Let’s look at Canada – Canada has been grating same-sex marriages since 2003 (in 2 provinces – Ontario and British Columbia).  Ontario is my home province and nothing significant has happened in the province since allowing same-sex marriages.  As a matter-of-fact, nothing has happened anywhere in which same-sex marriages have been granted.  Same-sex unions/marriages are not to blame for the huge spikes in the divorce rates between heterosexual couples.  Instead of focusing their dissent on couples who are in loving  and committed relationships, why don’t those who are so opposed to same-sex marriages focus their rage and dissention on the increasing divorce rates, homelessness, poverty, violence towards women, and other more pressing social issues?

My spouse and I have been together for over 20 years and married for 7….our relationship or marriage hasn’t infringed on the rights and responsibilities of anyone we know.  We made the decision to marry to ensure we were treated equally in the eyes of the law (not to mention the fact that we love one another).  My marriage is as equally meaningful as my parents, my sisters or my brother’s marriage.  That is all.

As I mentioned above, if people would just focus their energies on the real social issues that need our attention, this world would be a much brighter and positive one!  Let’s make that happen.

Together, we can make the world a more positive one!



As we say goodbye to 2013 – I would like to reflect on the stories that I find to be the most inspirational and personal to me.

Saying goodbye to Iringa, Toka and Thika – TORONTO ZOO ELEPHANTS

There has been much controversy surrounding the Toronto Zoo elephant program but it was a controversy that ended with a positive outcome for Iringa, Toka and Thika – the three elephants that have been relocated to PAWS, I 35-hectare sanctuary located in Sand Andreas, California.  The sanctuary has been divided in half to accommodate the African elephants before they are integrated with the other three that are already residing there.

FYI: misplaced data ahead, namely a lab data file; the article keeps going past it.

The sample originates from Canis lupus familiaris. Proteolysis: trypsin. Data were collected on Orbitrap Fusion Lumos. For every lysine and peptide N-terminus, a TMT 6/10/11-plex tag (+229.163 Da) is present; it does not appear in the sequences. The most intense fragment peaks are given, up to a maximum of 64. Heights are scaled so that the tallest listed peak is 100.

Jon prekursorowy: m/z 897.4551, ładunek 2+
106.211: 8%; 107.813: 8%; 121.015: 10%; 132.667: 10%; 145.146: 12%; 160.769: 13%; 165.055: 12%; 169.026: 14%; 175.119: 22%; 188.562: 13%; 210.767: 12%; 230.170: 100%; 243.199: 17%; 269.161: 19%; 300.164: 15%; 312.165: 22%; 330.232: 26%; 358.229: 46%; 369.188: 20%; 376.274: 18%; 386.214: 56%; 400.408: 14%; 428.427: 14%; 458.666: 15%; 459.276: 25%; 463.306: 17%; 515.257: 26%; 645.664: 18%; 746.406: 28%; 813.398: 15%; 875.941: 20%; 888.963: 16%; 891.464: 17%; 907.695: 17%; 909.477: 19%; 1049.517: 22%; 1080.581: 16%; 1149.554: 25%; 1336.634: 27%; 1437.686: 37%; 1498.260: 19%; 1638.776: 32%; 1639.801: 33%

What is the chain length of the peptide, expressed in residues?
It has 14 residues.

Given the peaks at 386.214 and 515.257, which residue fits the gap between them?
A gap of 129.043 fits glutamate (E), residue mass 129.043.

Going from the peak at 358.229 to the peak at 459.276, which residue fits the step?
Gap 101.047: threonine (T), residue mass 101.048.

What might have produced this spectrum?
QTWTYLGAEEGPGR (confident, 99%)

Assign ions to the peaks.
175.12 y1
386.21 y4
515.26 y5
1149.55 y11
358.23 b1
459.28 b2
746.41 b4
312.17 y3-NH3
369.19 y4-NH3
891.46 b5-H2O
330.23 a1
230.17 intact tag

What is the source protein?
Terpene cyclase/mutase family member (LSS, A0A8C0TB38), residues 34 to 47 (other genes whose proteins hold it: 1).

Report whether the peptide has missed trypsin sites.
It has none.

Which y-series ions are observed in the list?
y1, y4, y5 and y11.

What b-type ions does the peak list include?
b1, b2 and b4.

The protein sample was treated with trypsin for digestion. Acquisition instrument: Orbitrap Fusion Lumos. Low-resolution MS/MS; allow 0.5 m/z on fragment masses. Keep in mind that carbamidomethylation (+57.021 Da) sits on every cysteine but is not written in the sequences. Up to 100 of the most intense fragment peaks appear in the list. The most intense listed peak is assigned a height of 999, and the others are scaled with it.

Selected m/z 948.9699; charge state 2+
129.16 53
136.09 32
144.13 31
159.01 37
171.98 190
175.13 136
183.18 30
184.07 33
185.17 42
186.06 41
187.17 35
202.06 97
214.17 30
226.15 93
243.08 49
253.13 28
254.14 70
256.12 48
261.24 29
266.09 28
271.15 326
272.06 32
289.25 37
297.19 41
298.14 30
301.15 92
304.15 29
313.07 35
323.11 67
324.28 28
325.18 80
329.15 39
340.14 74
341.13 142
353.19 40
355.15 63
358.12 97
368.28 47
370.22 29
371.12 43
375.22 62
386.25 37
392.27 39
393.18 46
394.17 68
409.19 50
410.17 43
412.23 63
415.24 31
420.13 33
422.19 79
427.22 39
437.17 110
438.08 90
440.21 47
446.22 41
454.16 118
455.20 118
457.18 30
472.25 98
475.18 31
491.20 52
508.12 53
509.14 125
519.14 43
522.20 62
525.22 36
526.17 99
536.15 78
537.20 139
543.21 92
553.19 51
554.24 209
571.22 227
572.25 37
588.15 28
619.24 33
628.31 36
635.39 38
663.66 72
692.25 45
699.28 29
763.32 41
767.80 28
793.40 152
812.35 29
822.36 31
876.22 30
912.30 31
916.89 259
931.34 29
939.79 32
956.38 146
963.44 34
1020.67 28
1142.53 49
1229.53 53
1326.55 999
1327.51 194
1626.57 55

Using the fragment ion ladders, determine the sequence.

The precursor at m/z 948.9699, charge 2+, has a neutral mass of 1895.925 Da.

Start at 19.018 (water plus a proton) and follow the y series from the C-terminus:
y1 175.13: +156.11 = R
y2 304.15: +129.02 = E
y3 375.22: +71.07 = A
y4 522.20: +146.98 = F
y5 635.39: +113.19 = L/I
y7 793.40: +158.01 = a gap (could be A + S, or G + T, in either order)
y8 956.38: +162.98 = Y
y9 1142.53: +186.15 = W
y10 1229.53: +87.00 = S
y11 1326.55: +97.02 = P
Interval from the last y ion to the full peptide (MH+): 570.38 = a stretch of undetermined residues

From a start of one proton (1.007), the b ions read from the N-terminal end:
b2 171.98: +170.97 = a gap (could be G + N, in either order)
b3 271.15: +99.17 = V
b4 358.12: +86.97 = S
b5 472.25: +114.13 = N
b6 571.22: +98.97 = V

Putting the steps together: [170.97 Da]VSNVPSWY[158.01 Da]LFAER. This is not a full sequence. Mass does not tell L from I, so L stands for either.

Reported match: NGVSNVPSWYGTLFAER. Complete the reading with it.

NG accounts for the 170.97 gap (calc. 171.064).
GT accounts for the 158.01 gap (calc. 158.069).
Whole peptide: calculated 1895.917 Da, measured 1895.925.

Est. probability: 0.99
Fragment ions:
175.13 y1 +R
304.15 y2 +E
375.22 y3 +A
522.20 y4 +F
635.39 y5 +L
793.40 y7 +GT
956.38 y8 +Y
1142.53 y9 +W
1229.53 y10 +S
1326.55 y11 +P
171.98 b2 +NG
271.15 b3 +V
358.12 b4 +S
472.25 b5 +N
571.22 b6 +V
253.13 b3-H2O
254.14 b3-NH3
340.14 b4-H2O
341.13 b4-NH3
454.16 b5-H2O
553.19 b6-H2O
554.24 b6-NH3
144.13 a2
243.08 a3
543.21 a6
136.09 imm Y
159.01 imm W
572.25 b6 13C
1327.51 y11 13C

Bob Barker – who has been pivotal in this relocation, was present when the elephants arrived and indicated that it was about time that the elephants were relocated.  “I have never met with so much acrimony as we did in Toronto,” he said.  “And why I don’t know.”  Bob Barker covered the cost of the move and relocation of the elephants. 

Iringa and Toka, youngsters spared from a deadly cull in Mozambique – arrived at the zoo in 1974, the year it opened.  Thika was born in Toronto and has never known life outside of the Toronto Zoo’s one-hectare zoo.

The elephants will now live on rolling grassland with trees, meadows, lakes a walnut orchard, three heated barns and a Jacuzzi. 

Here is the video of Iringa, Toka and Thika’s arrival:

Iringa, Toka and Thika – the morning after their arrival:

It costs about $70,000+/yr to care for an elephant – PAWS welcomes any donations to ensure their well-being.  To make a donation, please visit the PAWS website at:


Greed speaks loudly when peaceful activists are threatened to be jailed for defending the Arctic waters and wildlife from oil drilling and greedy oil companies.  The 30 activists and crew members of the Arctic Sunrise, were illegally removed from the Arctic waters and their ship (at gunpoint) – for defending the Arctic waters.  Many people supported these brave men and women – government officials from many of the countries the detainees were from spoke out against Russia and demanded their freedom.  As a Canadian – I am ashamed of our government for not getting involved or even making a statement on behalf of the Canadians who were illegally detained in Russia.   Stephen Harper – the Conservative Prime Minister of Canadian supports BIG OIL and has recently announced that it would submit a claim for 1.7 million km of the Arctic seabed, including the North Pole.  The Canadian Alberta tar sands is an environmental nightmare – imagine the damage that will be done if the Conservative and Harper Government are allowed this claim?